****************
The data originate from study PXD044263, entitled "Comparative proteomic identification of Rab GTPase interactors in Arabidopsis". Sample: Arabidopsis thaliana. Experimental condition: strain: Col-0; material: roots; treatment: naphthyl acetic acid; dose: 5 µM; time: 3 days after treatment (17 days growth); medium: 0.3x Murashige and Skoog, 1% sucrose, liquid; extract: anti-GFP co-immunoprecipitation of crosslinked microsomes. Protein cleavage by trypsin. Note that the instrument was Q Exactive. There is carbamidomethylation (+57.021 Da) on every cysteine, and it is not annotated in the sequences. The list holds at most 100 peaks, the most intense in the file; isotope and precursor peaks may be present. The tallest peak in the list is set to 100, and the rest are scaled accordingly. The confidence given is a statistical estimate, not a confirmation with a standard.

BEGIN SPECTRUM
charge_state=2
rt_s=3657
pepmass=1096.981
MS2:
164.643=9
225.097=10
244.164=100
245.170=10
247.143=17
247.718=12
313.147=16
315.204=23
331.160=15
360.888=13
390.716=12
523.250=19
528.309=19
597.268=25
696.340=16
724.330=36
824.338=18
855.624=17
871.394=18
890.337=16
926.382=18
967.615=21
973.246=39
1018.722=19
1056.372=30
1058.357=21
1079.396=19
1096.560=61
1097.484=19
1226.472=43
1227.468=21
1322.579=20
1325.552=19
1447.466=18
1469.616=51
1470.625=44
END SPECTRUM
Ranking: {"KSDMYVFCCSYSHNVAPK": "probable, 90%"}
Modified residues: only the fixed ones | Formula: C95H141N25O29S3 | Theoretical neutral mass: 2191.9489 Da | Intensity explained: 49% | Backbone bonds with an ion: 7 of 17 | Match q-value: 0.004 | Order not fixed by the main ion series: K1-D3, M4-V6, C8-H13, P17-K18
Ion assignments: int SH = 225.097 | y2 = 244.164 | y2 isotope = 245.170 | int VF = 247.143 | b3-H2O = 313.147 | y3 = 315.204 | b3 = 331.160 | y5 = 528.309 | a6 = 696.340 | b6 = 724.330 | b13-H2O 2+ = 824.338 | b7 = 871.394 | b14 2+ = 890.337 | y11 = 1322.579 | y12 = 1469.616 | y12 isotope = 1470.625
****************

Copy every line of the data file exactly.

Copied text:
The data originate from study PXD044263, entitled "Comparative proteomic identification of Rab GTPase interactors in Arabidopsis". Sample: Arabidopsis thaliana. Experimental condition: strain: Col-0; material: roots; treatment: naphthyl acetic acid; dose: 5 µM; time: 3 days after treatment (17 days growth); medium: 0.3x Murashige and Skoog, 1% sucrose, liquid; extract: anti-GFP co-immunoprecipitation of crosslinked microsomes. Protein cleavage by trypsin. Note that the instrument was Q Exactive. There is carbamidomethylation (+57.021 Da) on every cysteine, and it is not annotated in the sequences. The list holds at most 100 peaks, the most intense in the file; isotope and precursor peaks may be present. The tallest peak in the list is set to 100, and the rest are scaled accordingly. The confidence given is a statistical estimate, not a confirmation with a standard.

BEGIN SPECTRUM
charge_state=2
rt_s=3657
pepmass=1096.981
MS2:
164.643=9
225.097=10
244.164=100
245.170=10
247.143=17
247.718=12
313.147=16
315.204=23
331.160=15
360.888=13
390.716=12
523.250=19
528.309=19
597.268=25
696.340=16
724.330=36
824.338=18
855.624=17
871.394=18
890.337=16
926.382=18
967.615=21
973.246=39
1018.722=19
1056.372=30
1058.357=21
1079.396=19
1096.560=61
1097.484=19
1226.472=43
1227.468=21
1322.579=20
1325.552=19
1447.466=18
1469.616=51
1470.625=44
END SPECTRUM
Ranking: {"KSDMYVFCCSYSHNVAPK": "probable, 90%"}
Modified residues: only the fixed ones | Formula: C95H141N25O29S3 | Theoretical neutral mass: 2191.9489 Da | Intensity explained: 49% | Backbone bonds with an ion: 7 of 17 | Match q-value: 0.004 | Order not fixed by the main ion series: K1-D3, M4-V6, C8-H13, P17-K18
Ion assignments: int SH = 225.097 | y2 = 244.164 | y2 isotope = 245.170 | int VF = 247.143 | b3-H2O = 313.147 | y3 = 315.204 | b3 = 331.160 | y5 = 528.309 | a6 = 696.340 | b6 = 724.330 | b13-H2O 2+ = 824.338 | b7 = 871.394 | b14 2+ = 890.337 | y11 = 1322.579 | y12 = 1469.616 | y12 isotope = 1470.625